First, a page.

It’s also important to make sure you’re getting enough calcium and vitamin D in your diet, which may help prevent osteoporosis.3,7 These two nutrients are essential to bone health and a healthy metabolism, and the recommended intake increases as you age. Talk with a nutritionist about foods rich in calcium, such as milk and cheese, as well as dark green vegetables and nuts. Fatty fish, liver and egg yolks are rich natural sources of vitamin D, and several foods, like milk, cereals and nutrition bars have vitamin D added to them, known as fortified, to help boost your intake.7 Consider looking for fortified oats in the grocery store to create overnight oats (dental soft) for breakfast, which may help boost both your calcium and vitamin D intake.
Please consult your healthcare team for which recipes are best for your dietary needs or whether any modifications would be appropriate, and consider any allergies or dietary restrictions before making these recipes.
Rely on Your Support System
Embrace all the help that’s there for you. From friends and family to support groups and online counseling, you have many options to help keep you on the right track. To explore more resources, read How to Have Good Emotional Health and MG at the Same Time. Remember that myasthenia gravis is more than just physical symptoms; it’s important to take care of the emotional effects of MG, too.
Maintain Your Brain Health
As people age, they may experience decreased cognitive abilities and increased memory problems.8,9 Staying engaged by doing things such as picking up a new hobby as you get older has been shown to enhance memory function and cognitive health.10 Pursuing a new activity, like joining a photography class or learning a new instrument or language, can stretch your mind and may also deliver a new sense of accomplishment.
Plan for the Future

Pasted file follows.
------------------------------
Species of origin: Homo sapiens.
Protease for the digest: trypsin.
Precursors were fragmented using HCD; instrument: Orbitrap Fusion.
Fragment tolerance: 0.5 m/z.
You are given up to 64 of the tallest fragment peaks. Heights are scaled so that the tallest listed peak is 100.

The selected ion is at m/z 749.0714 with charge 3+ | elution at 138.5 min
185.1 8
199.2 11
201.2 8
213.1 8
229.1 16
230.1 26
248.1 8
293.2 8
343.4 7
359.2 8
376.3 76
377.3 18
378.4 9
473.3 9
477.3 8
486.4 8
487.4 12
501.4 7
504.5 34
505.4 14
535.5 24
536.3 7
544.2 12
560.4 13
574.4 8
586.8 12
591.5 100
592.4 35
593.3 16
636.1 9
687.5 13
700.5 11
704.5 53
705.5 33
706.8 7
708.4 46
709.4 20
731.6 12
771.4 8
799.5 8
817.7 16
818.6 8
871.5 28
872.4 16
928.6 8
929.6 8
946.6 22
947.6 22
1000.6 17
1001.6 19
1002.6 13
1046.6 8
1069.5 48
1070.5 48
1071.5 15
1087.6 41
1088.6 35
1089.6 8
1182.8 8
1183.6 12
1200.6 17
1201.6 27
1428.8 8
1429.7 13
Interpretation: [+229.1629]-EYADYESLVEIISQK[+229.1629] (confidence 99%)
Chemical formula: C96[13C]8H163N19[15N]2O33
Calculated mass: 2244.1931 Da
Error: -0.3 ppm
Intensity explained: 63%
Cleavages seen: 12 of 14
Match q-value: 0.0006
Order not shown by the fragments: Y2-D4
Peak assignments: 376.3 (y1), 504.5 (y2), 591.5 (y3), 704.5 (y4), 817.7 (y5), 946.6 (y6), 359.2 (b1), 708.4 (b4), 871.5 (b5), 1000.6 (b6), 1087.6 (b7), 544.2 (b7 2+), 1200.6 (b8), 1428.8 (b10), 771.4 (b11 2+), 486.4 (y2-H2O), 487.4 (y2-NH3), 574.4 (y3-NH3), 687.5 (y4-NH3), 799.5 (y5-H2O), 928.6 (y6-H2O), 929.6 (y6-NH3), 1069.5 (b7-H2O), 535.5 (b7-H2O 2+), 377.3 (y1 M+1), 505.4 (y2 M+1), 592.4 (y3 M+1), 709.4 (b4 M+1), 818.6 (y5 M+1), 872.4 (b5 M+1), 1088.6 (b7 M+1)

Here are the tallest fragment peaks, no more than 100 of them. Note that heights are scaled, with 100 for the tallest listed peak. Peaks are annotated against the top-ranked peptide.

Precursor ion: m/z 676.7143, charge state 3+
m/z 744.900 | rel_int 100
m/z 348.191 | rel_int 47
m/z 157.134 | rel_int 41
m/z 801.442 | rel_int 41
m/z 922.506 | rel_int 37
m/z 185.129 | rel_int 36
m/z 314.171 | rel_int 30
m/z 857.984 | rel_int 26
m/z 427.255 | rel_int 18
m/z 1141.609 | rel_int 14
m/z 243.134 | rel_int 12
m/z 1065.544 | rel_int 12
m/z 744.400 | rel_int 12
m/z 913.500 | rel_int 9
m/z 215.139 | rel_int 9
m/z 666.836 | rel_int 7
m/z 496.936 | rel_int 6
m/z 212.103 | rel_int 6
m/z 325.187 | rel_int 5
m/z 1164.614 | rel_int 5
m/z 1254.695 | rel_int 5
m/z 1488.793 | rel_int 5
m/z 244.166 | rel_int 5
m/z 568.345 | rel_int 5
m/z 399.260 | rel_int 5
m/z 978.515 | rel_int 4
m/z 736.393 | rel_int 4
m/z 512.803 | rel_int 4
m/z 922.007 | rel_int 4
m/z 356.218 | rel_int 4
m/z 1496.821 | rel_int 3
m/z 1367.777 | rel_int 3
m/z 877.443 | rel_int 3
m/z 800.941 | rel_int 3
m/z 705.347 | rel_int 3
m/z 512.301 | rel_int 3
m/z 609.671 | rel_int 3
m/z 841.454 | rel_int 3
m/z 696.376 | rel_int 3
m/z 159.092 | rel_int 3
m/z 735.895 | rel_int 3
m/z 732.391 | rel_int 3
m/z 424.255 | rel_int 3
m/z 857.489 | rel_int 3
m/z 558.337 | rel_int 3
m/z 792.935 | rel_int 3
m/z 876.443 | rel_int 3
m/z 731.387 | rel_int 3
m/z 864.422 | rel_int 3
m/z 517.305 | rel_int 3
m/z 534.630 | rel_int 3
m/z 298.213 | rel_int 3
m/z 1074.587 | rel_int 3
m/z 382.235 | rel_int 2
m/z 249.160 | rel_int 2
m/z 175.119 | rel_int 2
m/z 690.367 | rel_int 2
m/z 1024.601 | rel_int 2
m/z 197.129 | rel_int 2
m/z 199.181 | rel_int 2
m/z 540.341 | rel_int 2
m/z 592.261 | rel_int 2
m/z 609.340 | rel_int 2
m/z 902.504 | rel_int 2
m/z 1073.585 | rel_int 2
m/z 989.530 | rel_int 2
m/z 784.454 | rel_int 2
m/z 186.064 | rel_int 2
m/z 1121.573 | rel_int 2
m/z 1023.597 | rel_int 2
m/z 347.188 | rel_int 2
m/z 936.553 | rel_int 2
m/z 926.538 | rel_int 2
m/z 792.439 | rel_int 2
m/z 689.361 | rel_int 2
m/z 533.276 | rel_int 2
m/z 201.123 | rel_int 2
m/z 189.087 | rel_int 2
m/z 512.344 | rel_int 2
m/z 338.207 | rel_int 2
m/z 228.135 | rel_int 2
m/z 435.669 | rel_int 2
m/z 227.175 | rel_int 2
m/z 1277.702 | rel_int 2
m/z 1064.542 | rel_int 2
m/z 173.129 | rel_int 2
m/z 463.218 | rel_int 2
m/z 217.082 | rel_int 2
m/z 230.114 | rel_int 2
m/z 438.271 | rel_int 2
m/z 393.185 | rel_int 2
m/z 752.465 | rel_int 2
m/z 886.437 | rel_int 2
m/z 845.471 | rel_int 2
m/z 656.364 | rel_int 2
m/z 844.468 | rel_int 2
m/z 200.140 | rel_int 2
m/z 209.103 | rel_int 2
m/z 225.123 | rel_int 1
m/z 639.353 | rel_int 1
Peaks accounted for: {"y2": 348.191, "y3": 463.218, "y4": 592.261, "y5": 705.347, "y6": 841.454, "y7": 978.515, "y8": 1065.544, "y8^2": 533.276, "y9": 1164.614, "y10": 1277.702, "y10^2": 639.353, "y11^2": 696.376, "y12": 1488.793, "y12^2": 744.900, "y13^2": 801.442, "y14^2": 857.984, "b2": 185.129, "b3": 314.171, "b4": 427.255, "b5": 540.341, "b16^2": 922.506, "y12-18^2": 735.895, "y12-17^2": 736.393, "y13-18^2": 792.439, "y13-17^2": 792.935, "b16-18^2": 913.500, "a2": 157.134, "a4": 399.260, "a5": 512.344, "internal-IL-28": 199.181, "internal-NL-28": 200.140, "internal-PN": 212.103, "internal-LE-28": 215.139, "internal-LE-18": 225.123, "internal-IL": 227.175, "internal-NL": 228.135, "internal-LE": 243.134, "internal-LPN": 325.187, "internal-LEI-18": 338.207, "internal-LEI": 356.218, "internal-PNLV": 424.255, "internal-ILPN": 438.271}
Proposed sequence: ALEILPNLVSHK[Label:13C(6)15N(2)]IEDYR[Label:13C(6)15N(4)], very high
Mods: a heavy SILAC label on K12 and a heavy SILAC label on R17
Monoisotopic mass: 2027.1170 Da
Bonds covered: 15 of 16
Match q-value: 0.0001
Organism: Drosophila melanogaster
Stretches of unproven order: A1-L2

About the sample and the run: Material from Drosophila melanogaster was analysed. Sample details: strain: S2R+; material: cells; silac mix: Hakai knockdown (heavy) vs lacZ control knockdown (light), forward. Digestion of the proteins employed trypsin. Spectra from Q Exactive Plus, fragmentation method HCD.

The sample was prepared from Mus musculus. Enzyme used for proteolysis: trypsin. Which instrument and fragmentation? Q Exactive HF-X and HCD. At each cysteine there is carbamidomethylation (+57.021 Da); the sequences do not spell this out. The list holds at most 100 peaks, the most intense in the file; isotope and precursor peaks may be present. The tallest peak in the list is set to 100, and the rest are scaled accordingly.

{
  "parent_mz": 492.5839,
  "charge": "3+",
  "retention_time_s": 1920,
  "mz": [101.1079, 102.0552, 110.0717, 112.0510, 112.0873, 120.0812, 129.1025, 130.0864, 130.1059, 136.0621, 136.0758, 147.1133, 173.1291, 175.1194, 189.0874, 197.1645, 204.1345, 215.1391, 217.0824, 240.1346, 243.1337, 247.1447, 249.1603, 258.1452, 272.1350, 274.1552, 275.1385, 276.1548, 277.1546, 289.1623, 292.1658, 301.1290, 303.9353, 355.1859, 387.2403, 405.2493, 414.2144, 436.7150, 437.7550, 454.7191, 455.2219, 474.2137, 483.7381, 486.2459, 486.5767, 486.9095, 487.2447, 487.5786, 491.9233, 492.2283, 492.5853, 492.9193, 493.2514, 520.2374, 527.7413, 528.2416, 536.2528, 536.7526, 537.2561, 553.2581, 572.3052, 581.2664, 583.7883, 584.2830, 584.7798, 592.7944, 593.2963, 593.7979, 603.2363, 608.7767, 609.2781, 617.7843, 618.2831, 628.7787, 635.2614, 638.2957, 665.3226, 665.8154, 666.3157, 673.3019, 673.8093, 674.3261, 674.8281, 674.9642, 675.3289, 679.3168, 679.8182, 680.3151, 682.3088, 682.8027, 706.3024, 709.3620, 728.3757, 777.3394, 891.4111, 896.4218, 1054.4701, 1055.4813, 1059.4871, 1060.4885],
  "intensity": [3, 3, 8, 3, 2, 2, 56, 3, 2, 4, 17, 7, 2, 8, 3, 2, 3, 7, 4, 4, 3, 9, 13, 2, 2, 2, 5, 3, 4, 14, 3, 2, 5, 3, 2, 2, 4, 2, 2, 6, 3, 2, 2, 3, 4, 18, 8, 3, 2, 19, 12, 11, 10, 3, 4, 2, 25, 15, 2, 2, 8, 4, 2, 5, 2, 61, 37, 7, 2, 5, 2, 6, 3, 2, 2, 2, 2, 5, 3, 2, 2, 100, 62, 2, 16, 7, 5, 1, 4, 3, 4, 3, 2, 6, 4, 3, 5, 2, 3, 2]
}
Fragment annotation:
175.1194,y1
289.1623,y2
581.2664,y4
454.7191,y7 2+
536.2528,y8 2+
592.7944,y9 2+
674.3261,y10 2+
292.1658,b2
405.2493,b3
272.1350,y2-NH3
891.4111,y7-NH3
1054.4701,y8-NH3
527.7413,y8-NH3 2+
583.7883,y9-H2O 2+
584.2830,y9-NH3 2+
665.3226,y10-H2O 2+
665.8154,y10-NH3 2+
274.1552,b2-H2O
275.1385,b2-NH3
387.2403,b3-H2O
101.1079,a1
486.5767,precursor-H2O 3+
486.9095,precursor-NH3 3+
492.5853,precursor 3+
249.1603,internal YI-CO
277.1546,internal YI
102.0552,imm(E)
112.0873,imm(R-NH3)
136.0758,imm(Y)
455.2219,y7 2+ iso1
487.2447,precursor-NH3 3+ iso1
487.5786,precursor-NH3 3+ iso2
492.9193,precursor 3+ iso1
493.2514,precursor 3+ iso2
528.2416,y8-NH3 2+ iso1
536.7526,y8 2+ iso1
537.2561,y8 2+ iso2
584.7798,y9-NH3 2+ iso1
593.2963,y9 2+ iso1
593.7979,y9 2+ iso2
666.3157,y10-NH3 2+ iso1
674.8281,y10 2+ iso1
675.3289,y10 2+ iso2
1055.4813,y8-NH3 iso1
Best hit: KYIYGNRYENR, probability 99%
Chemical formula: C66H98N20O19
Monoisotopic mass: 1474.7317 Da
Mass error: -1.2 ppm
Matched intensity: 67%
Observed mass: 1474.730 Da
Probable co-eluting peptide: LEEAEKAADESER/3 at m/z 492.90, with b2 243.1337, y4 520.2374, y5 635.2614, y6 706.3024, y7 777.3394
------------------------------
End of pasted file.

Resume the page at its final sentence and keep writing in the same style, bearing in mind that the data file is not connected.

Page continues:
As you age, you may want to consider whether you have a supportive network in place. In some cases, specialized assistance may be helpful if you’re not getting the support you need. Assisted living or in-home care may help with transportation, companionship, everyday activities and managing your care in general. Retirement homes offer additional options you might want to consider as well.
If your doctor is recommending a nursing home because you are unable to meet your own self-care needs, the Medicare Nursing Home Checklist has additional ideas to keep in mind.
We all need to consider aging, especially if you live with MG. Make sure to keep these tips in mind as you grow older.
- Population Reference Bureau. Aging in the United States. Accessed July 21, 2021. https://www.prb.org/wp-content/uploads/2016/01/aging-us-population-bulletin-1.pdf.
- Farrugia ME, et al. Front. Neurol. 2020;11:604.
- Boskey AL, et al. J Dent Res. 2010;89(12):1333-1348.
- European Hydration Institute. Key Tips on Hydration for Elderly People. Accessed July 21, 2021. http://www.europeanhydrationinstitute.org/wp-content/uploads/2018/05/EHI_Key_Tips_on_Hydration_Elderly.pdf.
- Shur NF, et al. Ageing Res Rev. 2021;68:101344.
- Cleveland Clinic. Dehydrated? These 7 Foods Will Satisfy Your Thirst and Hunger. Accessed July 21, 2021. https://health.clevelandclinic.org/dehydrated-these-7-foods-will-satisfy-your-thirst-and-hunger/.
- Nieves JW. Clin Geriatr Med. 2003;19(2):321-335.
- Murman DL. Semin Hear. 2015;36(3):111-121.
- Mao Z, et al. Ann Indian Acad Neurol. 2015;18(2):131-137.
- McDonough IM, et al. Restor Neurol Neurosci. 2015;33(6):865-82.